Which brings us to the biggest books story of the year, Harper Lee’s shady “prequel” to To Kill a Mockingbird, Atticus Is Racist. Actually titled Go Set a Watchman, the novel offered up a more complex Atticus Finch for our morally anxious times, yet contained him in a box not half as beautifully crafted. Watchman helped make 2015 an annum mirabile, a year of Lazarus Literature: long-lost works that rose from the mists of oblivion to find readers. Archivists surfaced a forgotten Fitzgerald story and a fresh Faulkner play; Dr. Seuss asked What Pet Should I Get from beyond the grave. As students debated scrubbing Woodrow Wilson’s name from the Princeton campus, we found reasons to interrogate our nostalgia and reassess our idols.
If both our identities and those of our sacred figures went undulating through 2015, maybe that explains the profusion of Big Twists in the year’s fiction. Some of the splashiest novels to soak the past 12 months involved a marriage that is not what it seems (Lauren Groff’s Fates and Furies), a workplace that is not what it seems (Helen Phillips’ The Beautiful Bureaucrat) and a memory that is not what it seems (Paula Hawkins’ The Girl on the Train). Groff and Phillips especially share a knack for fabular, dreamlike writing. Even as much of our subject matter stayed rooted in tough realities (death and destiny and prejudice), in 2015 we wanted extravagant and othering prose: prose that soared.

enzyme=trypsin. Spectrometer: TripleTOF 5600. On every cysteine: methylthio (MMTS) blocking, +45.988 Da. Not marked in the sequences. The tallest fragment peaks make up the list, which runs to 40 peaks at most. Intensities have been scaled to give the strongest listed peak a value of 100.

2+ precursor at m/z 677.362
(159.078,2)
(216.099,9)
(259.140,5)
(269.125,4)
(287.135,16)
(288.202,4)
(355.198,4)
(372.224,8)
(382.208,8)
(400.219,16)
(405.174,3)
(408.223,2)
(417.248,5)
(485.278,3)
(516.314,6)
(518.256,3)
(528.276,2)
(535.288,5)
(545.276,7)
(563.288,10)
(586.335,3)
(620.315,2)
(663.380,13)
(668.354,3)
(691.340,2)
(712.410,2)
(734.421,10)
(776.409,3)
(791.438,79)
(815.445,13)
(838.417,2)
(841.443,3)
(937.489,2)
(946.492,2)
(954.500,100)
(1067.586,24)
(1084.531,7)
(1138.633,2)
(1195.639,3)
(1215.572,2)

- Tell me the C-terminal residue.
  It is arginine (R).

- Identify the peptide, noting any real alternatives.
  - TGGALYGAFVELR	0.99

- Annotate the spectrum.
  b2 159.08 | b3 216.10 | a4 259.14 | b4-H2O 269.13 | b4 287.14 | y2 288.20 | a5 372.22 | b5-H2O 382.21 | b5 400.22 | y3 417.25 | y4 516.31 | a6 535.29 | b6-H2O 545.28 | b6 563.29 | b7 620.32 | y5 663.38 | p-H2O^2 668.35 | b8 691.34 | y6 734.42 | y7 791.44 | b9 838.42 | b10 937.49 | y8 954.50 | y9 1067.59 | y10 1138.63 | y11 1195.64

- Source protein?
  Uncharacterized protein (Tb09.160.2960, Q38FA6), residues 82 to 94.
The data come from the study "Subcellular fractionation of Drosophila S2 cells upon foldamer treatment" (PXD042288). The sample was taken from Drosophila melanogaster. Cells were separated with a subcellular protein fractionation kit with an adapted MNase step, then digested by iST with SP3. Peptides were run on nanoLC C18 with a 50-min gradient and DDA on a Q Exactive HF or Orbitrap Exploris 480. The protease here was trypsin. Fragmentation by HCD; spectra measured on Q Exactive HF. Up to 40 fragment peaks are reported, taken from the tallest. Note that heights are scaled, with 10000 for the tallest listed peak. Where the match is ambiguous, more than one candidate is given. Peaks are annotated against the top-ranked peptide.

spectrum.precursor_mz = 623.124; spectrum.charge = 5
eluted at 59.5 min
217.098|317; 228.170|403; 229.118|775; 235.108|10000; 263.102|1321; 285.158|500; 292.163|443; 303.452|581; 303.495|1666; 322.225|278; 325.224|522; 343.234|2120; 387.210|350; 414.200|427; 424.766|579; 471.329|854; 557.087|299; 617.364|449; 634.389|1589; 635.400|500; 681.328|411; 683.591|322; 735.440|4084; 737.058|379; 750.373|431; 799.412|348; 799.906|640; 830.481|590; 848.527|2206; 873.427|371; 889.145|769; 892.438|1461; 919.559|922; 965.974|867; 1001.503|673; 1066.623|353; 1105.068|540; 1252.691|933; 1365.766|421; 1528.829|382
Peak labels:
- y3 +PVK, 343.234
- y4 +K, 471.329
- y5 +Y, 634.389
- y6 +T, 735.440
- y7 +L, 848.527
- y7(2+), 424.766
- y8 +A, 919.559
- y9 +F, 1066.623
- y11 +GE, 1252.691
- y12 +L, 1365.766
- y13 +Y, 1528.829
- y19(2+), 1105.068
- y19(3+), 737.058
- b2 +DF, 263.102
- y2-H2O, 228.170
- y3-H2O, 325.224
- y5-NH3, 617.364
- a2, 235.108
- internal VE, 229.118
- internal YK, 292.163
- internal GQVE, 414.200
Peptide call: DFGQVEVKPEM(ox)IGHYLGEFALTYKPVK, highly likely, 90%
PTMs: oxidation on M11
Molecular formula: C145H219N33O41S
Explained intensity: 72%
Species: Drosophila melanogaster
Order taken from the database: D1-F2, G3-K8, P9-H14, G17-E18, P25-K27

Ha, Laura Miller! I have to take a moment to gloat about my annexing H Is For Hawk for this list, though I know you wanted it for yours. (I hope letting you have Kelly Link’s great Get in Trouble helps.) The standout books of 2015 exhibited a lot of ambition, from the unselfconscious glories of Helen MacDonald’s language to the bifurcated structures of How to Be Both and Fates and Furies. And speaking of ambition, I couldn’t help including Hanya Yanagihara’s massive A Little Life (it’s actually a lot of life!) on my ballot. That grim and magnetic tome was this year’s answer to The Goldfinch, but bleak as a bedraggled crow in an oil slick.